CANNABINOIDS

Hundreds of cannabinoids identified.

Found in cannabis plants.

First cannabinoid, CBD, discovered in 1940.

Interact with the body's Endocannabinoid System.

Cannabinoids are a class of compounds naturally found in cannabis. These compounds interact with the body's endocannabinoid system.  Cannabinoids and related research have gained tremendous popularity over the past two decades. 

Below is a brief overview of the purported medical properties of various cannabinoids. 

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Cannabinoid Receptors & the ECS

THC

Analgesic

Appetite Stimulant

Antimetic

Antispasmodic

 

CBN

Analgesic

Anti-inflammatory

Anti-bacterial

Anti-fungal

Anti-proliferative

Bone-stimulant

CBD

Analgesic

Anti-inflammatory

Anti-bacterial

Anti-fungal

Anti-proliferative

Bone-stimulant

CBG

Analgesic

Anti-inflammatory

Anti-bacterial

Anti-fungal

Anti-proliferative

Bone-stimulant

CBC

Analgesic

Anti-inflammatory

Anti-bacterial

Anti-fungal

Anti-proliferative

Bone-stimulant

THCa

Analgesic

Anti-inflammatory

Anti-bacterial

Anti-fungal

Anti-proliferative

Bone-stimulant

THC is one of the most abundant cannabinoids found in cannabis and is responsible for the euphoria or "high" that users experience.  CBD, one of the earliest cannabinoids discovered, has been growing in notoriety for its anticonvulsant properties and is being sought by many individuals with conditions ranging from anxiety to arthritis. 

CANNABINOID
PROPERTIES

Antiemetic

Reduces nausea and vomiting

Anticonvulsant

Suppresses seizure activity

Antipsychotic

Combats psychosis

Anxiolytic

Combats anxiety disorders

Anti-Tumoral

Combats growth of tumor cells

Anti-inflammatory

Combats inflammatory disorders

Antioxidant

Combats free-radical damage.

Other cannabinoids are also found in cannabis, but many of their effects remain unclear. The future is promising in revealing the important role these compounds have. Here is a brief review of some cannabinoids and what we think we know about them.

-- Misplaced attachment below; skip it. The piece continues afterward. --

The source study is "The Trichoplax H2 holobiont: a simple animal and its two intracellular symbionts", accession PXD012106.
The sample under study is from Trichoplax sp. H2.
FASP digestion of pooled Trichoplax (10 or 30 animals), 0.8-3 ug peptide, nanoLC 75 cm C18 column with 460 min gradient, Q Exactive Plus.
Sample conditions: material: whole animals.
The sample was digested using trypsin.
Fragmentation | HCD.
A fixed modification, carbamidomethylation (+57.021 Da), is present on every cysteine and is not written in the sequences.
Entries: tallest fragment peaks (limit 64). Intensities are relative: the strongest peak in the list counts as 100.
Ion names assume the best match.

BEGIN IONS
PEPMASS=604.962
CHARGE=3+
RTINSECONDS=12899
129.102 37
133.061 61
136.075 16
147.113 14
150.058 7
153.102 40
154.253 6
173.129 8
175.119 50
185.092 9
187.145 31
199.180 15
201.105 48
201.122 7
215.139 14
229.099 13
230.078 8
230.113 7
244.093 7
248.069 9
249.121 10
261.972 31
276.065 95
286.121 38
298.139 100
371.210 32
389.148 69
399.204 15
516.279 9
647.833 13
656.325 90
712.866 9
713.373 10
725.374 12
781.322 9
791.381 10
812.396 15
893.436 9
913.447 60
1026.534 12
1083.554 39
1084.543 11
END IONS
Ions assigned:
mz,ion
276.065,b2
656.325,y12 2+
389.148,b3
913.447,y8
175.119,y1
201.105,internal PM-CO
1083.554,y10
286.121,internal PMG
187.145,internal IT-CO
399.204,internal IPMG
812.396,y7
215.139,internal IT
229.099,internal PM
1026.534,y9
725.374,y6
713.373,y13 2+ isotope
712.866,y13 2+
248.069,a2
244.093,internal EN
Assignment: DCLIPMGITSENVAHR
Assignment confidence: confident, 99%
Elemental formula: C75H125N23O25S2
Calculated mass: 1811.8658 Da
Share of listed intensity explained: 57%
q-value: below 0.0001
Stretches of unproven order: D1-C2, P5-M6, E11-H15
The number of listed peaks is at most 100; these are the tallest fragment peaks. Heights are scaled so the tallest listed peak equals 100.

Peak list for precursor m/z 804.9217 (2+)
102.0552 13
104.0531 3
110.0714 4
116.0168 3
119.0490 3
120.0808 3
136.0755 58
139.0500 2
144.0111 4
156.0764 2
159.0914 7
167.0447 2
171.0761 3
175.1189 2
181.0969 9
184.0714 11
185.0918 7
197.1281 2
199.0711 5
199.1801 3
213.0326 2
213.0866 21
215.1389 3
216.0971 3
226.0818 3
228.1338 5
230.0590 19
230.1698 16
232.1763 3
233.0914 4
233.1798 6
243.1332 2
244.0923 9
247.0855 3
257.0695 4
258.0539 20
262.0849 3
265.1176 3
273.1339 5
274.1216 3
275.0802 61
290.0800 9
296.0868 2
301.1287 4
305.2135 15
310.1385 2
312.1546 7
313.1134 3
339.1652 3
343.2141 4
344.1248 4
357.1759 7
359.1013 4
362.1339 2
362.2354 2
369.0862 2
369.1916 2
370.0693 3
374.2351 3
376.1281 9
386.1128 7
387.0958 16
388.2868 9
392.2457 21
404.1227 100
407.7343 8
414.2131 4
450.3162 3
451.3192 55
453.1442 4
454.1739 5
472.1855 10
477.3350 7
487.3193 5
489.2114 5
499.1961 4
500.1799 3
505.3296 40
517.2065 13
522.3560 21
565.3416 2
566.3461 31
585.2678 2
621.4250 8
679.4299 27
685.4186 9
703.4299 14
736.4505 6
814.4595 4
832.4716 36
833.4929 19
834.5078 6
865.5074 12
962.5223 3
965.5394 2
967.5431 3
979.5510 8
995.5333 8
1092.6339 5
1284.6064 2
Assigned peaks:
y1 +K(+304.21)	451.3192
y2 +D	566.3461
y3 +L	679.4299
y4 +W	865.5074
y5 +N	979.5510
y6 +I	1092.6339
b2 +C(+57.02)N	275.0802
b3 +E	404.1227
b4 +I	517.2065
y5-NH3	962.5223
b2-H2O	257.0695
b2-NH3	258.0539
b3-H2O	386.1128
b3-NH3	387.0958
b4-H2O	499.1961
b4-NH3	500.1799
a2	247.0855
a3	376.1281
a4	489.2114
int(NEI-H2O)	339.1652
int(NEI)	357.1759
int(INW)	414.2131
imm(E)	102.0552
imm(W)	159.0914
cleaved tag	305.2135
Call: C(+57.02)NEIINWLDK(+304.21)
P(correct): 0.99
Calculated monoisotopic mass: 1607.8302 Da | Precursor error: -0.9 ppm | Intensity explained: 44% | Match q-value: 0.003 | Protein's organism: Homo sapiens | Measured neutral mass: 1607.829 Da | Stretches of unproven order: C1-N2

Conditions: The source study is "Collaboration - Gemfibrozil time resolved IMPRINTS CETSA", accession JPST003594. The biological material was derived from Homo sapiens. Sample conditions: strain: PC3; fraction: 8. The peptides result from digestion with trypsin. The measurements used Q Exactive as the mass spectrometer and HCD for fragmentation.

Tetrahydrocannabinolic Acid (THCA)

THCA is a common compound found in raw cannabis. THCA converts to Δ9-THC when heated. THCA, CBDA, CBGA, and other acidic cannabinoids may have anti-inflammatory effects.

 

Tetrahydrocannabinol (THC)

The most abundant cannabinoid present in cannabis, THC is responsible for cannabis’ euphoric effects. THC acts as a partial agonist at cannabinoid receptors. The compound is a mild analgesic (painkiller). 


Cannabidiolic Acid (CBDA)

CBDA, similar to THCA, is the main constituent in cannabis with elevated CBD levels. 


Cannabidiol (CBD)

CBD is probably the most popular cannabinoid among average consumers as well as drug development. CBD is the active ingredient in the FDA approved drug, Epidiolex. Epidiolex treats rare seizure disorders. CBD is a negative allosteric modulator at cannabinoid receptors. CBD does not bind the active sites on these receptors (it binds allosteric sites). This suggests CBD’s mechanism of action is mediated by receptors elsewhere in the brain and/or body.


Cannabinol (CBN)

CBN is a mildly psychoactive cannabinoid that is produced from the degradation of THC. There is usually very little to no CBN in the cannabis plant. CBN is a weak agonist at cannabinoid receptors, with greater affinity for CB2 receptors than CB1. CBN may be responsible for some of the sedating effects of cannabis. 

 

Cannabigerol (CBG)

A non-psychoactive cannabinoid, CBG is purported to have antibacterial effects that kill or slow bacterial growth, reduce inflammation, particularly in its acidic CBGA form. CBG has low-affinity as an antagonist at CB1. 


Cannabichromene (CBC)

CBC is found in cannabis varieties grown in tropical climates. CBC appears to interact with non-cannabinoid receptors. 


Tetrahydrocannabivarin (THCV) 

THCV is a less common cannabinoid and is found in some strains of cannabis. THCV is an antagonist at CB1 and a partial agonist CB2.


Cannabidivarin (CBDV)

CBDV  is similar to CBD and is also very "hot" right now in drug development. Initial studies have shown promise for its use in the management of developmental disorders and epilepsy. CBDV may interact with GPR55 and TRPV1 receptors and alters gene expression. 

Entourage Effect

The idea that numerous different cannabinoids and other compounds such as terpenes can interact together to produce an effect that is larger than the sum of its parts is called the entourage effect. This concept is the topic of much scientific debate. 

 

For those of you that are interested in learning more in-depth information about cannabinoids or cannabinoid sciences please read our science section!

 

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